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Grocery chain evaluations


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There doesn't seem to be a right master topic for this, but I think it is important to have somewhere.

 

Been all over the country, usually end up in some kind of grocery store for supplies while on the road. I'm not going to try to rank them but I do have comments. In some cases, I have not been to these places in a while because I have not had occasion to be in their territories, so I'm working off last experience. I'm separating them into three classes -- traditional suburban supermarkets for everyday purchases, traditional urban groceries for everyday purchases, and non-traditional markets that you go to once in a while. I'm omitting the membership chains like Costco, the on line order companies like Amazon, and the larger somewhat specialized by product or by ethnic group markets like Uncle Giusseppe's Italian Foods market.

 

Traditional suburban:

 

Wegmans. Amazing. Should have them everywhere, though they are pricey.

Meijer: Huge. Great. If you can't find it there, stop looking. You'll never find it.

HEB: Terrific. Also enormous. Excellent ready to eat food. Good shopping experience.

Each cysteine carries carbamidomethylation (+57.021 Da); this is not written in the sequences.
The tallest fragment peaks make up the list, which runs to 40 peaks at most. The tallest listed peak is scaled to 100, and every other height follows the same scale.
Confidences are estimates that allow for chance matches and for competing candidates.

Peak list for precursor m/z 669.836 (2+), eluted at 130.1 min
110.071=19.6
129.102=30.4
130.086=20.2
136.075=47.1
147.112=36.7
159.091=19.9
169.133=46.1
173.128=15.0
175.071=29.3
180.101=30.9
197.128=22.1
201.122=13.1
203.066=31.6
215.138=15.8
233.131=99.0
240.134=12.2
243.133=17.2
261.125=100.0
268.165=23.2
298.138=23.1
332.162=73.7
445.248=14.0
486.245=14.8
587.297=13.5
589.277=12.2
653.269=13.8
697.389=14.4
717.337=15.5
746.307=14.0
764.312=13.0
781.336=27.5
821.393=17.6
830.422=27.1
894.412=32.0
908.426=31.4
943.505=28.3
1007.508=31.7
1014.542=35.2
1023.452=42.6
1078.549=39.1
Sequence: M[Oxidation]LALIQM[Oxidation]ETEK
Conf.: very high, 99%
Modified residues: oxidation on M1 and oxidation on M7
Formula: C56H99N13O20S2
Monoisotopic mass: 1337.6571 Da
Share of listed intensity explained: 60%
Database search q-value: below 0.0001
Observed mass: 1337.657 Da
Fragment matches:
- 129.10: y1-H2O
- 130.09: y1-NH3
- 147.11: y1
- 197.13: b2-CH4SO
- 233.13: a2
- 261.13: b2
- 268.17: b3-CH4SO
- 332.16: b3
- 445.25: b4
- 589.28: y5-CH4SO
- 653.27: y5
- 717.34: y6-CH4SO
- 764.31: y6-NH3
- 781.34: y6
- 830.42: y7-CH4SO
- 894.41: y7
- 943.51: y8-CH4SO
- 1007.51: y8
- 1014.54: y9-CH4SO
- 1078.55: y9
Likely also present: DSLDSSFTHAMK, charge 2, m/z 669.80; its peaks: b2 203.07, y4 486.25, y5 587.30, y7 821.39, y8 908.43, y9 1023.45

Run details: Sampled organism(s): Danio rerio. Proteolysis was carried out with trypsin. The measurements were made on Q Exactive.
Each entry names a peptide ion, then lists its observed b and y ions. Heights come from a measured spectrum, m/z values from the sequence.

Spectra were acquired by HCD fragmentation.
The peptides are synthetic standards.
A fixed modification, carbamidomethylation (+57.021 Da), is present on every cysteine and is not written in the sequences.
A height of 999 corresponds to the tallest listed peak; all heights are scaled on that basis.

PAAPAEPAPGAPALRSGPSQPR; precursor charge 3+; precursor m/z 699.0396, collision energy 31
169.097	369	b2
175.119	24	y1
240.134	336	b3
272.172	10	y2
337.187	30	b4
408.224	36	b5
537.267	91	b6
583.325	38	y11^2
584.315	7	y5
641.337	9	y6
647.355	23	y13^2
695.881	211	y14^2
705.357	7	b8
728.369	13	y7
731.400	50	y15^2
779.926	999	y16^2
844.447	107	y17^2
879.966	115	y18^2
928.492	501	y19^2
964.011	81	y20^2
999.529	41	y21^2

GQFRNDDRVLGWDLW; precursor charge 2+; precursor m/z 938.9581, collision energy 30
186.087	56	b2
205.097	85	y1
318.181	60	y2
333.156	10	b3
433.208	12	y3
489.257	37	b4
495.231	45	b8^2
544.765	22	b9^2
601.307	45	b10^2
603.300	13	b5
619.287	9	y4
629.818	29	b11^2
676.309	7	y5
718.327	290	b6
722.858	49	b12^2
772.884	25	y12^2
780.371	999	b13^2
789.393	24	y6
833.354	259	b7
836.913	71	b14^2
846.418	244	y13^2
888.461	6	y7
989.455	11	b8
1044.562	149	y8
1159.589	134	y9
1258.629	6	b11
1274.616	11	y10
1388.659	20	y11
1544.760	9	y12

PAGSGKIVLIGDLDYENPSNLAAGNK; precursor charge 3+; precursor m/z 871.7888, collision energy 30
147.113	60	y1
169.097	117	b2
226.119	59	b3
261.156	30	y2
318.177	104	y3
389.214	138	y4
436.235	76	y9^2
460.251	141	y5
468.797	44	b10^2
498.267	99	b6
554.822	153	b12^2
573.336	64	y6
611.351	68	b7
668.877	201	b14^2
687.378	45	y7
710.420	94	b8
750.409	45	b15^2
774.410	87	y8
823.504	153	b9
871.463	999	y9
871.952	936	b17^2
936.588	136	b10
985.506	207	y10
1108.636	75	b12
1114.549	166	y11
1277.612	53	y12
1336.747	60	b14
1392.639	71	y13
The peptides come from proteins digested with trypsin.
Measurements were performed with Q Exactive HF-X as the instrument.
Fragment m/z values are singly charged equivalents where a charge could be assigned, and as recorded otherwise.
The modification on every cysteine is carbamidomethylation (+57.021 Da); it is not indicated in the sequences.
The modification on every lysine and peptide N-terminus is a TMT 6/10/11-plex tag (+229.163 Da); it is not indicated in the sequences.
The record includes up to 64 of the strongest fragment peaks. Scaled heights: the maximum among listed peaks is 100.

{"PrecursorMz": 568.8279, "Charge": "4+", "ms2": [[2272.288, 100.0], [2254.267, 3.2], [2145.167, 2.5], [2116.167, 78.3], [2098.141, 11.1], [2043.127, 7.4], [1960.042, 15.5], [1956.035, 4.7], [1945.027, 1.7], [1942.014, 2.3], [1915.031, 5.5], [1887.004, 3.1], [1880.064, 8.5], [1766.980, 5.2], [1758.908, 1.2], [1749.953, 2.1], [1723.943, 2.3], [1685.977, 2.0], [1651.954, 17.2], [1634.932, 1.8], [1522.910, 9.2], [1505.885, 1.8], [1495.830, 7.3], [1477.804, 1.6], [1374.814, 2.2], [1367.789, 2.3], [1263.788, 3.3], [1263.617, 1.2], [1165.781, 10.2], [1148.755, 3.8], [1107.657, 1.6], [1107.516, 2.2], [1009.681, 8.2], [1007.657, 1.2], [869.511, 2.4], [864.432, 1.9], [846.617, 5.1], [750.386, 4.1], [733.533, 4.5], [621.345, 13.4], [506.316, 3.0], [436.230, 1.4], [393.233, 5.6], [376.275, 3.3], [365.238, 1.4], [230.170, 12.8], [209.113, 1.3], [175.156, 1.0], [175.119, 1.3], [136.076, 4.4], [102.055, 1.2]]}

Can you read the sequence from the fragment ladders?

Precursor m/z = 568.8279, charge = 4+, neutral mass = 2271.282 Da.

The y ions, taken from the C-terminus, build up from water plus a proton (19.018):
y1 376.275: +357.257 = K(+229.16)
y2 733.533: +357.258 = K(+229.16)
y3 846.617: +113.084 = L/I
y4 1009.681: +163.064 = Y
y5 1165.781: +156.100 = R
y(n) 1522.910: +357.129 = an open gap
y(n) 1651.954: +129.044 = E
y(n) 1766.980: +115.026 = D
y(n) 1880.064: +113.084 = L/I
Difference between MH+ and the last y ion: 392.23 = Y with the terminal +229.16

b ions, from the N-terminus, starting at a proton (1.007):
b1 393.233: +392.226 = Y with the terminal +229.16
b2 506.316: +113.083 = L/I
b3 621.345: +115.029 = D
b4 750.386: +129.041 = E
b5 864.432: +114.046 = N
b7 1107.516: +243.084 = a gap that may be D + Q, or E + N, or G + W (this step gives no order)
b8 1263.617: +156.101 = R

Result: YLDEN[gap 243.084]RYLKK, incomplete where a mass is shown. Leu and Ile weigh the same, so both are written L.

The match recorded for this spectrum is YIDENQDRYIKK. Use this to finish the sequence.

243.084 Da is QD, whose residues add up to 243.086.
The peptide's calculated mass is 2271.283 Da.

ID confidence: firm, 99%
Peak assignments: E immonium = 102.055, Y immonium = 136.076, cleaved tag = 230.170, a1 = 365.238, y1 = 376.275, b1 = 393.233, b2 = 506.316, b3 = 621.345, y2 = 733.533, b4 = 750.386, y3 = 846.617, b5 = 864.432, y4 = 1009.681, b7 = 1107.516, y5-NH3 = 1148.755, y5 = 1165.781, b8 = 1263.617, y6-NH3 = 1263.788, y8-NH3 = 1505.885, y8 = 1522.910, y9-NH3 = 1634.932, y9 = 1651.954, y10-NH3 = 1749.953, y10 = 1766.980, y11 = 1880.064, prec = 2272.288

Publix: Very, very acceptable. Fabulous cannolis. Pretty much everything.

Krogers: Went to one in Cartersville Ga. New. Outstanding. Big selection of groceries and everyday items including clothes, stationery supplies, pharmacy. Really impressed.

Ingle's: Seems to be refreshing the entire chain. The newer ones were awesome. The older ones needed refreshing.

ShopRite: Meh on a good day. Staff not friendly. Recycling machines malfunctioning. Apps come from outside and not available when the store opens.

Stop and Shop: Stores poorly designed. Selection meh. Long wait for appetizers and deli. Underwhelming.

Lidl: I don't know what is going on there, and I don't think management does either. Selection of packaged foodstuffs poor. No appetizing, bakery, deli or fish counter. Random miscellaneous merchandise like kettle bells clogged the aisles when I was there. Poor selection of produce. Lidl bought out other chains; hope those guys got their money.

King Kullen: Meh. Selection limited; store brands not available in all categories. Appetizing Ok, but don't always have fresh.

Walmart Groceries: Not special. Not cheaper. Ordinary selection. Apps packed externally, can't tell how fresh.